A revival of the 49ers-Cowboys rivalry put up the biggest Wild Card TV ratings in seven years, and while the NFL’s beefed-up playoff scheme may have led to a dilution in the overall competitive balance, the three weekend blowouts still managed to draw a crowd—and nearly $700 million in ad revenue.
Dallas’ 23-17 home loss to San Francisco averaged 41.5 million viewers in the Sunday evening window, marking the highest Wild Card turnout since Tony Romo rallied the Cowboys to a 24-20 win over the Lions in front of an audience of 42.3 million viewers on Jan. 4, 2015. With an average draw of 40.2 million viewers, CBS accounted for 97% of the overall deliveries for Sunday’s game, while the kids-centric Nickelodeon simulcast averaged 1.33 million viewers.
This was the second year ViacomCBS applied the principles of corporate synergy to its NFL postseason coverage; in 2021, Nick’s sidecar presentation of the Bears-Saints Wild Card averaged 2.06 million viewers, good for 7% of the game’s total deliveries.
While Dallas always delivers—50.2 million viewers bore witness as the aphids in Mike McCarthy’s brain elected to run Dak Prescott on a quarterback draw with 14 ticks left on the clock and zero timeouts in the hopper—the rest of the league didn’t rise to the level of Sunday’s razzle-dazzle. Discounting the ESPN/ABC Monday night playoff (final numbers for the Cards-Rams game will be available later today) and its year-ago analogue, the first five Wild Card contests averaged some 31 million viewers, up 30% from 23.8 million.
Last year’s COVID-wracked postseason marked the introduction of the six-game Wild Card schedule. The inaugural Monday night playoff on ESPN/ABC was this season’s new wrinkle.
An amaranthine Tom Brady accounted for the weekend’s second-largest draw, as the defending champion Bucs made quick work of the Eagles in the early Sunday window. Tampa’s 31-15 win averaged 30.4 million viewers on Fox, a four-year high for the network. Kansas City’s primetime demolition of Pittsburgh averaged 28.9 million viewers on NBC, up 11% from the comparable Browns-Steelers melee in 2021, but off 18% versus the Seattle-Philly trudge the previous year.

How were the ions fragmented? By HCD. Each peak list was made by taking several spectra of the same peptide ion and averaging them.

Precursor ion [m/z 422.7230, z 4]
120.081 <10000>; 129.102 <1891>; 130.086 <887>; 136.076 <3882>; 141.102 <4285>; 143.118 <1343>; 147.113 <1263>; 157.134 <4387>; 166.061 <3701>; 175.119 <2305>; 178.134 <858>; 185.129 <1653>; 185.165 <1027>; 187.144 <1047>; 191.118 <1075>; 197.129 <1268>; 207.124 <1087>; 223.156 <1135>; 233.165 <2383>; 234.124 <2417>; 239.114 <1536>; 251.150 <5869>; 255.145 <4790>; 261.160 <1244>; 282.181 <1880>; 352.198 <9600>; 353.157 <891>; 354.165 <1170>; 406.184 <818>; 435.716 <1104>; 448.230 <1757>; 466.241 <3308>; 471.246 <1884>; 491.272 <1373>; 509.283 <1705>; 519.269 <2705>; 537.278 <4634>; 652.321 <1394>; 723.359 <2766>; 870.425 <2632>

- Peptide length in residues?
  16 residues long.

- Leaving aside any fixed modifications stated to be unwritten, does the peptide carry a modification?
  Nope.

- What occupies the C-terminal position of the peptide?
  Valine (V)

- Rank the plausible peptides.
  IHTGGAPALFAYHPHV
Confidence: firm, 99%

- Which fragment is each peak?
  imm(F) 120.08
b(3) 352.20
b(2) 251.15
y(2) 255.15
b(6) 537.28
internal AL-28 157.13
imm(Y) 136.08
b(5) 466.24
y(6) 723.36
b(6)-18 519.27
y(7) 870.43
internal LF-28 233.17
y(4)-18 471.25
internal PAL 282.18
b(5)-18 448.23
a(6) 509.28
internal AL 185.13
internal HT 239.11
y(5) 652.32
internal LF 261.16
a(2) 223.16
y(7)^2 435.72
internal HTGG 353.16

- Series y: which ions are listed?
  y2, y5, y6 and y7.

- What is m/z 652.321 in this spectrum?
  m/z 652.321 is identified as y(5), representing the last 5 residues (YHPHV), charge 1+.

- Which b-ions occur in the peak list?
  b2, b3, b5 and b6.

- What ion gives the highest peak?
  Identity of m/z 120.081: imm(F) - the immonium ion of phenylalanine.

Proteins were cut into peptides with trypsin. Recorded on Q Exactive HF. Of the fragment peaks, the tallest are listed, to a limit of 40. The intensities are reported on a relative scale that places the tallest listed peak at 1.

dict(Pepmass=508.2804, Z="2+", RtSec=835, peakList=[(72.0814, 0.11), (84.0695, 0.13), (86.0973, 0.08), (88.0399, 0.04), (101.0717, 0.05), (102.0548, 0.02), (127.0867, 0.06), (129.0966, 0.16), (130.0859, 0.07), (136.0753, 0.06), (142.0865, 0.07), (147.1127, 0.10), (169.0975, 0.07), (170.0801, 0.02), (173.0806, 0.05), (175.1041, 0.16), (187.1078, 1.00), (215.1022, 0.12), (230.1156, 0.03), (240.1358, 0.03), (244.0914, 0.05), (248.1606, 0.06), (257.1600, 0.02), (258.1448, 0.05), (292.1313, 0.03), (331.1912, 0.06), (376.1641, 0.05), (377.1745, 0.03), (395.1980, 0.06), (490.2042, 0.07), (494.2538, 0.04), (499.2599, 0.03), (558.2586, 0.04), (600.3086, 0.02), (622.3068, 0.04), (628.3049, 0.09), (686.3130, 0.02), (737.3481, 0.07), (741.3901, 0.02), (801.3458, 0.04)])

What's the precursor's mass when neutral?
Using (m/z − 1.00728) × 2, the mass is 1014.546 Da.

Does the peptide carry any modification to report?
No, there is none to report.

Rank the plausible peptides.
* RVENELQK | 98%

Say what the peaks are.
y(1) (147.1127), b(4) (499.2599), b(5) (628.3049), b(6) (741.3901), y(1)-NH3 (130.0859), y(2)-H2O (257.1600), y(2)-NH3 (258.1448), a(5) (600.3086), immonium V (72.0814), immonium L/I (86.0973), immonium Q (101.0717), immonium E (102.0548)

The Saturday AFC games brought up the rear, as NBC’s early Raiders-Bengals broadcast averaged 27.7 million viewers, while Josh Allen’s brush with perfection in the Pats-Bills beatdown drew 26.4 million viewers on CBS.
Wild Card Weekend generated $687.6 million in ad sales revenue for the NFL’s network partners, according to iSpot.tv data. Among the biggest in-game spenders were the usual suspects: Progressive ($36.5 million), T-Mobile ($21.8 million), Geico ($21 million), Verizon ($20.3 million) and DirecTV Stream ($17.4 million). The latter brand, which has bombarded the airwaves with ads since launching its Serena Williams campaign on Aug. 28, spent $107.7 million on regular-season NFL inventory, making it the league’s seventh-biggest TV spender. The ubiquitous Progressive ($210.7 million), Verizon ($191.1 million) and Geico ($186.8 million) were the top three spendthrifts.
On the heels of the launch of mobile sports betting in New York State, category leader Caesars plunked down $5.9 million in Wild Card Weekend airtime, which amounts to 10% of the brand’s overall in-season NFL investment. After earmarking $24 million for regular-season ads, BetMGM stepped up with a $5.3 million playoff splurge, while DraftKings ponied up $2.5 million. FanDuel sat out the opening round, despite having dropped $48 million between Week 1 and Week 18.